What are writers to do when they have an idea and the ambition to write something they’re not yet skilled enough to write or don’t know how to tackle? How do you know if your capabilities are inadequate or you’re simply not working hard enough?
Kyle Winkler posted these questions on Twitter the other day, and they intrigued me enough to write this post.
When your literary reach exceeds your grasp
As readers first, writers can comprehend and appreciate writing at a level they’re not yet capable of producing. If you conceive an idea and attempt to write the piece but can’t pull it off for one reason or another, you’ve tried but may not have the skills to complete it or to fully realize your intention for it. Or you haven’t yet stumbled on how to approach it.
This doesn’t mean you’re not working hard enough; you’re simply working to the limits of your capabilities at this point in your career. Stephen King wrote Carrie first and The Stand later.
There’s also a difference between knowing something’s not right and knowing what’s not right—and how to fix it. This only comes with experience and continuing self-education and practice.
Enter the writing process
I recently developed a writing process I hope to perfect so that I’m always producing work. The phases I still find challenging are Ideation, Brainstorming, and Plotting—developing an initial idea into a workable plot with a beginning, middle, and ending. (Character development and theme also fall into these stages.)
“Working hard enough” may mean you shelve a piece, continue to write other things and study writing craft—for years or decades—before you get back to the piece with the increased capabilities to identify what’s wrong or what’s needed and then go on to fix it or otherwise fulfill your initial creative vision for it.
Development of a novella
For instance, I originally got an idea for what I thought was a supernatural horror short story back in September 2004 after reading William F. Nolan’s 3000-word story, “Diamond Lake.” The earliest draft of my story I produced, tentatively titled “Kissing Cousins,” was also 3000 words, dated March 2005.
But the story didn’t work, and I didn’t know why. I sent it out for critique and comments, much of which I incorporated in further drafts. It still wasn’t right, and I was at a loss to discern why.
More edits and another critique in 2007. Still not right.
In 2008 I workshopped this story at Borderlands Writers Boot Camp in Baltimore. I got some great feedback (altogether a terrific workshop experience that really boosted my writing at the time—I can’t recommend it enough), but I still couldn’t make the story work. I vaguely remember another participant saying, “The story should be longer.” That was helpful yet simultaneously frustrating because I didn’t know exactly how to do that—should I pour more words into it simply for the sake of making it longer? (This was the beginning of progressing from something’s wrong to what’s wrong.)
One of the many problems with the piece was that I relied on a lot of “telling.” Looking back on it now, it was an indication that, instead of the narrative of an actual story, I had the narrative of an outline of a story. (This is when I progressed from knowing what’s wrong to knowing how to fix it.)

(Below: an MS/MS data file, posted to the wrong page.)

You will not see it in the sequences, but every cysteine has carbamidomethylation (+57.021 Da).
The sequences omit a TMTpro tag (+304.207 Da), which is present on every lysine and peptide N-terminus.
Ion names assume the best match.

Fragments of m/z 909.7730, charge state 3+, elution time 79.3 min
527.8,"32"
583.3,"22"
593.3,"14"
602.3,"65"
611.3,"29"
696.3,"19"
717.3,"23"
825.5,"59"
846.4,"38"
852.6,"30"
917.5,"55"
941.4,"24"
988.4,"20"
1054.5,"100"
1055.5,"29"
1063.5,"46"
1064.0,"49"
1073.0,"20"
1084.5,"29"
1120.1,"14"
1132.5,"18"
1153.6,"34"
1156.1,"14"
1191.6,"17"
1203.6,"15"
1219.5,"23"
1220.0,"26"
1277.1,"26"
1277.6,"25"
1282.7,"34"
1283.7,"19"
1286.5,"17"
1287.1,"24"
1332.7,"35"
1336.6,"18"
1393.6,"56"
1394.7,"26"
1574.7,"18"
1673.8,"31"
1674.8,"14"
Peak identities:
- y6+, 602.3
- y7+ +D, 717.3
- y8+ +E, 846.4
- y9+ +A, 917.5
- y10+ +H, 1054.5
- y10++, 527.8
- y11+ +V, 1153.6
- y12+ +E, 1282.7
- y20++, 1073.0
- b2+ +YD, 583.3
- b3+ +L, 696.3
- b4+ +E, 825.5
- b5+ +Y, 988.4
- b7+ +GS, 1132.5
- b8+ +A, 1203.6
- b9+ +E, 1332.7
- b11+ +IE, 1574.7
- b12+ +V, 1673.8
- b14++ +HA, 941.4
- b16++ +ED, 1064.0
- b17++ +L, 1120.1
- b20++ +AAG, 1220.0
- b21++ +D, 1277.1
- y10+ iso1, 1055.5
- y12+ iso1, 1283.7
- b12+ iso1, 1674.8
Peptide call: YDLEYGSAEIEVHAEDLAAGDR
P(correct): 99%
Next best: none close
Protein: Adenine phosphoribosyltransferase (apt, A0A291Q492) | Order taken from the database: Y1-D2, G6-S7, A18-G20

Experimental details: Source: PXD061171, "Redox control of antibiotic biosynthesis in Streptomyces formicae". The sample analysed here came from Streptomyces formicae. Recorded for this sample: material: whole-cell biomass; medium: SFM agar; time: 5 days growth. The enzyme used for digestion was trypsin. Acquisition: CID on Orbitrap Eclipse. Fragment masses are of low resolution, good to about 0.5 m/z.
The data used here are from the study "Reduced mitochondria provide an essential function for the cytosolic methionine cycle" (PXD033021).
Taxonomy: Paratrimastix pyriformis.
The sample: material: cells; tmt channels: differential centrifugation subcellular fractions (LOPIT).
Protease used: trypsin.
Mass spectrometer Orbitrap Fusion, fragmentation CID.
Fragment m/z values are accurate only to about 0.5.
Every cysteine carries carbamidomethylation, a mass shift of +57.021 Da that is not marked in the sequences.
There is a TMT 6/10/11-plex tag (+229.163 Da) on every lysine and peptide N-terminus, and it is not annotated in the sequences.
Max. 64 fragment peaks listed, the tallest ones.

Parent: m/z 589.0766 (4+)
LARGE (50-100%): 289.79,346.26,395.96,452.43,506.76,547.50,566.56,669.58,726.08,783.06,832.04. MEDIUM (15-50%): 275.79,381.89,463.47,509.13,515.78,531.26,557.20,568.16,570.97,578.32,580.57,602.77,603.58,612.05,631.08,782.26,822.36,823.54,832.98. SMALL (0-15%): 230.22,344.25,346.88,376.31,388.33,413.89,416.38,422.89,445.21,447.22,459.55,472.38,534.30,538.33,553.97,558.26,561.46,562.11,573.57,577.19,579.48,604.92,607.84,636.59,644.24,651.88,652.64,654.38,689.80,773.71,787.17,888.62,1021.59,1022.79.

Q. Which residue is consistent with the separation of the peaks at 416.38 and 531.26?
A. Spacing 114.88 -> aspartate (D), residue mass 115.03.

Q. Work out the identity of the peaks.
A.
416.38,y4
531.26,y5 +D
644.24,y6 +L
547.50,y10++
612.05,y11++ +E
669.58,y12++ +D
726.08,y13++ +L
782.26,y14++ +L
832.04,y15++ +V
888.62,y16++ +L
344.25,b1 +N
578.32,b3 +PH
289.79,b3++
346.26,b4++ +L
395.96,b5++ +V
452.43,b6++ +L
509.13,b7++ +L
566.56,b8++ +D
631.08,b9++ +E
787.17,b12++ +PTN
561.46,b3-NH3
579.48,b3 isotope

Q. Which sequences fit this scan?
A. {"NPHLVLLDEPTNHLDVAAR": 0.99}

In 2008, I completed a series of worksheets I’d previously developed from helpful writing texts. This got me closer to the story I wanted to tell, which I’d retitled as “Oddington.” From that process, I expanded some of the outlined portions into dramatized scenes and grew the piece from 3000 words/13 pages to 13,000 words/60 pages. I now called it “Dinosaur Rock.”
I was getting closer but, nope, the piece still didn’t come together. I shelved it for over adecade.
The missing puzzle piece
I wrote no fiction and read little in 2020, especially the second half. Terrible time with health problems compounded by COVID isolation. But at the beginning of 2021, I got back into reading writing-craft books and came upon three by K. M. Weiland: Creating Character Arcs, Structuring Your Novel, and Outlining Your Novel. (Character Arcs was new, but the other two I’d had on my shelves for five years and never read.)
What I learned in these books wasn’t new (I’ve read and studied hundreds of craft books in the past thirty years), but it crystallized a portion of my writing process. Along with the study of theme (The Moral Premise by Stanley D. Williams, Writing Your Story’s Theme by K. M. Weiland, and Writing Deep Scenes by Alderson and Rosenfeld), developing a workable process to get from Idea through Outlining enabled me to fill in the story’s holes so I could get to the Drafting stage. I developed many more worksheets/questionnaires that are now part of my Scrivener project template that I copy to begin a new book.
How I proved my writing process
I codified my writing process and cultivated a new idea received January 21 (for which I highly recommend Meredith and Fitzgerald’s Structuring Your Novel) into a Plot with a beginning, middle, and ending. Using the new worksheets I developed from the Weiland books, I co-developed my protagonist’s internal character arc with the external story/plot arc into a somewhat detailed scene-by-scene outline in a month. I spent another twenty-nine days Drafting. I finished April 18 with the first draft of novel #7, a 40,553-word horror/mystery. You can read more about my stats at Novel #7 Finished.
The previous paragraph is here simply to prove (at least to me) my process works.